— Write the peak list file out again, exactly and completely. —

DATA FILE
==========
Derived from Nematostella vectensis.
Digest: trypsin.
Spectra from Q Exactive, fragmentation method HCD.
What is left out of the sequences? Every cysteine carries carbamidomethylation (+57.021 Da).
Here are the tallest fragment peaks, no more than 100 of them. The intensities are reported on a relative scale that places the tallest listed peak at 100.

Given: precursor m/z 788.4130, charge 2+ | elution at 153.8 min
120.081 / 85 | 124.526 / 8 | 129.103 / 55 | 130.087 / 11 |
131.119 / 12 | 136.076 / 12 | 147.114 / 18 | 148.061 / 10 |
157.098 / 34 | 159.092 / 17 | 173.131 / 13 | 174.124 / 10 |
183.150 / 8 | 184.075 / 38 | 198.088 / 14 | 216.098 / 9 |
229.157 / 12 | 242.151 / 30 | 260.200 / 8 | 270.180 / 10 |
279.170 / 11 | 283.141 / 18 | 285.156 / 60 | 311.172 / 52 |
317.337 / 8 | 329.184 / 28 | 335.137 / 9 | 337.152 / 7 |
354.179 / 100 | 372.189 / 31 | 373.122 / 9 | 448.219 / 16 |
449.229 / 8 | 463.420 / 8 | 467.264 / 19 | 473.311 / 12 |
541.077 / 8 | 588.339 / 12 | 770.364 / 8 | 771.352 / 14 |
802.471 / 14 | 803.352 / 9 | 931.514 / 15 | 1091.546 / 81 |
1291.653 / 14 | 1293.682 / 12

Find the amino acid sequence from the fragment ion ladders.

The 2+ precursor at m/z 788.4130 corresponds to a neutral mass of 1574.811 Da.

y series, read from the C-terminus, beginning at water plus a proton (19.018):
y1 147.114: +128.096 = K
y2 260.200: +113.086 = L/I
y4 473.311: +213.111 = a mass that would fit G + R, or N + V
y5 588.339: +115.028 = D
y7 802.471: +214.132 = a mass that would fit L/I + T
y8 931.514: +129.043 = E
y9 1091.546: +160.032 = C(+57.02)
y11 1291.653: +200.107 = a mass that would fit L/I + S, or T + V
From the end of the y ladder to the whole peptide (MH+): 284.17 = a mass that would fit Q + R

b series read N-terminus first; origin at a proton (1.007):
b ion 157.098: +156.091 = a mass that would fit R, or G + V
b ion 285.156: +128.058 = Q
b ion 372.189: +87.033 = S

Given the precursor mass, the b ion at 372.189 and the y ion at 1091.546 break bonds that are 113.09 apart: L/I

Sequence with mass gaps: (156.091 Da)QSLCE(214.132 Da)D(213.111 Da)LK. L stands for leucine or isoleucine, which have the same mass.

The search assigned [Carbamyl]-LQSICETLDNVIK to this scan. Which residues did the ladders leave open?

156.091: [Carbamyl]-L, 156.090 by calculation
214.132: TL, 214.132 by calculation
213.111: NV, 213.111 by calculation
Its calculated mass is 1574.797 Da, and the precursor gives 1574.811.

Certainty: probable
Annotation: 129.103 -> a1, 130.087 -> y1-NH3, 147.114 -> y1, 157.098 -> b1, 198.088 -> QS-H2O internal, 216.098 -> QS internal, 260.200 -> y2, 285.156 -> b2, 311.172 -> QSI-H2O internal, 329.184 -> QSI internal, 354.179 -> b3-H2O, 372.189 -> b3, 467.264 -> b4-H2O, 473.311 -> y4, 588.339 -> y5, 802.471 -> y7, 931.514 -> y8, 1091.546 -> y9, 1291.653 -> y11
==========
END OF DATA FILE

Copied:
Derived from Nematostella vectensis.
Digest: trypsin.
Spectra from Q Exactive, fragmentation method HCD.
What is left out of the sequences? Every cysteine carries carbamidomethylation (+57.021 Da).
Here are the tallest fragment peaks, no more than 100 of them. The intensities are reported on a relative scale that places the tallest listed peak at 100.

Given: precursor m/z 788.4130, charge 2+ | elution at 153.8 min
120.081 / 85 | 124.526 / 8 | 129.103 / 55 | 130.087 / 11 |
131.119 / 12 | 136.076 / 12 | 147.114 / 18 | 148.061 / 10 |
157.098 / 34 | 159.092 / 17 | 173.131 / 13 | 174.124 / 10 |
183.150 / 8 | 184.075 / 38 | 198.088 / 14 | 216.098 / 9 |
229.157 / 12 | 242.151 / 30 | 260.200 / 8 | 270.180 / 10 |
279.170 / 11 | 283.141 / 18 | 285.156 / 60 | 311.172 / 52 |
317.337 / 8 | 329.184 / 28 | 335.137 / 9 | 337.152 / 7 |
354.179 / 100 | 372.189 / 31 | 373.122 / 9 | 448.219 / 16 |
449.229 / 8 | 463.420 / 8 | 467.264 / 19 | 473.311 / 12 |
541.077 / 8 | 588.339 / 12 | 770.364 / 8 | 771.352 / 14 |
802.471 / 14 | 803.352 / 9 | 931.514 / 15 | 1091.546 / 81 |
1291.653 / 14 | 1293.682 / 12

Find the amino acid sequence from the fragment ion ladders.

The 2+ precursor at m/z 788.4130 corresponds to a neutral mass of 1574.811 Da.

y series, read from the C-terminus, beginning at water plus a proton (19.018):
y1 147.114: +128.096 = K
y2 260.200: +113.086 = L/I
y4 473.311: +213.111 = a mass that would fit G + R, or N + V
y5 588.339: +115.028 = D
y7 802.471: +214.132 = a mass that would fit L/I + T
y8 931.514: +129.043 = E
y9 1091.546: +160.032 = C(+57.02)
y11 1291.653: +200.107 = a mass that would fit L/I + S, or T + V
From the end of the y ladder to the whole peptide (MH+): 284.17 = a mass that would fit Q + R

b series read N-terminus first; origin at a proton (1.007):
b ion 157.098: +156.091 = a mass that would fit R, or G + V
b ion 285.156: +128.058 = Q
b ion 372.189: +87.033 = S

Given the precursor mass, the b ion at 372.189 and the y ion at 1091.546 break bonds that are 113.09 apart: L/I

Sequence with mass gaps: (156.091 Da)QSLCE(214.132 Da)D(213.111 Da)LK. L stands for leucine or isoleucine, which have the same mass.

The search assigned [Carbamyl]-LQSICETLDNVIK to this scan. Which residues did the ladders leave open?

156.091: [Carbamyl]-L, 156.090 by calculation
214.132: TL, 214.132 by calculation
213.111: NV, 213.111 by calculation
Its calculated mass is 1574.797 Da, and the precursor gives 1574.811.

Certainty: probable
Annotation: 129.103 -> a1, 130.087 -> y1-NH3, 147.114 -> y1, 157.098 -> b1, 198.088 -> QS-H2O internal, 216.098 -> QS internal, 260.200 -> y2, 285.156 -> b2, 311.172 -> QSI-H2O internal, 329.184 -> QSI internal, 354.179 -> b3-H2O, 372.189 -> b3, 467.264 -> b4-H2O, 473.311 -> y4, 588.339 -> y5, 802.471 -> y7, 931.514 -> y8, 1091.546 -> y9, 1291.653 -> y11